Rob Roy Kelly identified three primary styles of wood type designs, Roman, Antique, and Gothic. A large majority of the secondary and tertiary styles are directly derived from the primaries. My collection contains many fine examples of Antiques and Gothics, but I am acutely aware of the paucity of Roman styled letters – this 8 line Ultra Bodoni Condensed capital L is a lonely sort – especially in the vein of the nineteenth century fat face. Nicolete Gray defined the fat face thusly:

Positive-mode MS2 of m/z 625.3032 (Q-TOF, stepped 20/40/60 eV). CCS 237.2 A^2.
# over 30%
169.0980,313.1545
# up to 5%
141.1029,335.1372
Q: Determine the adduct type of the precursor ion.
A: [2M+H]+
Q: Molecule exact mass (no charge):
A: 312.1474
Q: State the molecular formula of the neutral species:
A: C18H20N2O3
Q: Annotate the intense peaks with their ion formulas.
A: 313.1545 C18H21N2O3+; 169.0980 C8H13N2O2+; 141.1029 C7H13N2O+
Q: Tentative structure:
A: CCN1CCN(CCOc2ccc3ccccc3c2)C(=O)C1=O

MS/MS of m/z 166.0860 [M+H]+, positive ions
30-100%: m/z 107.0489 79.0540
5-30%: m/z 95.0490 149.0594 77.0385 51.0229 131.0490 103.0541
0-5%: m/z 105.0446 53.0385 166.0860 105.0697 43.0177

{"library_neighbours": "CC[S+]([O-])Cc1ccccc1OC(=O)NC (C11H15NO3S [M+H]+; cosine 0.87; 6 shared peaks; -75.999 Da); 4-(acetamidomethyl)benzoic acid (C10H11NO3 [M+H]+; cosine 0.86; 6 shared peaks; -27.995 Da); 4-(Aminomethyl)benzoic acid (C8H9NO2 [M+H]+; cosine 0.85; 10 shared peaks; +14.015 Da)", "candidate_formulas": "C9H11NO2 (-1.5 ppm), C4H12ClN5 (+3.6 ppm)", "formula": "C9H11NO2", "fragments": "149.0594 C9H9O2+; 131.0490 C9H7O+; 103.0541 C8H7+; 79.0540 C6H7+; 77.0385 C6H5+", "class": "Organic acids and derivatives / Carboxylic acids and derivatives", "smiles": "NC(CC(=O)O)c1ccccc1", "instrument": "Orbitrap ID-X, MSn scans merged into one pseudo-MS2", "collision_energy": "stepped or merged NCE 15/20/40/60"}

. . . a large letter with (a) vertical shading, (b) abrupt modelling, so exaggerated that the thick stroke is nearly half as wide as the letter is high, and (c) certain characteristic forms, all tending to emphasize the roundness in the letters; R with a curly tail, short ranging J terminating in a round blob, Q with a tail making a loop with the bowl, S, C and G with barbed terminals and G with a pointed spur.
The roughness (clearly visible in the proof) on the right side (left in the proof) of the main stem is the result of poor cutting – or a lack of finishing – on the part of the manufacturer.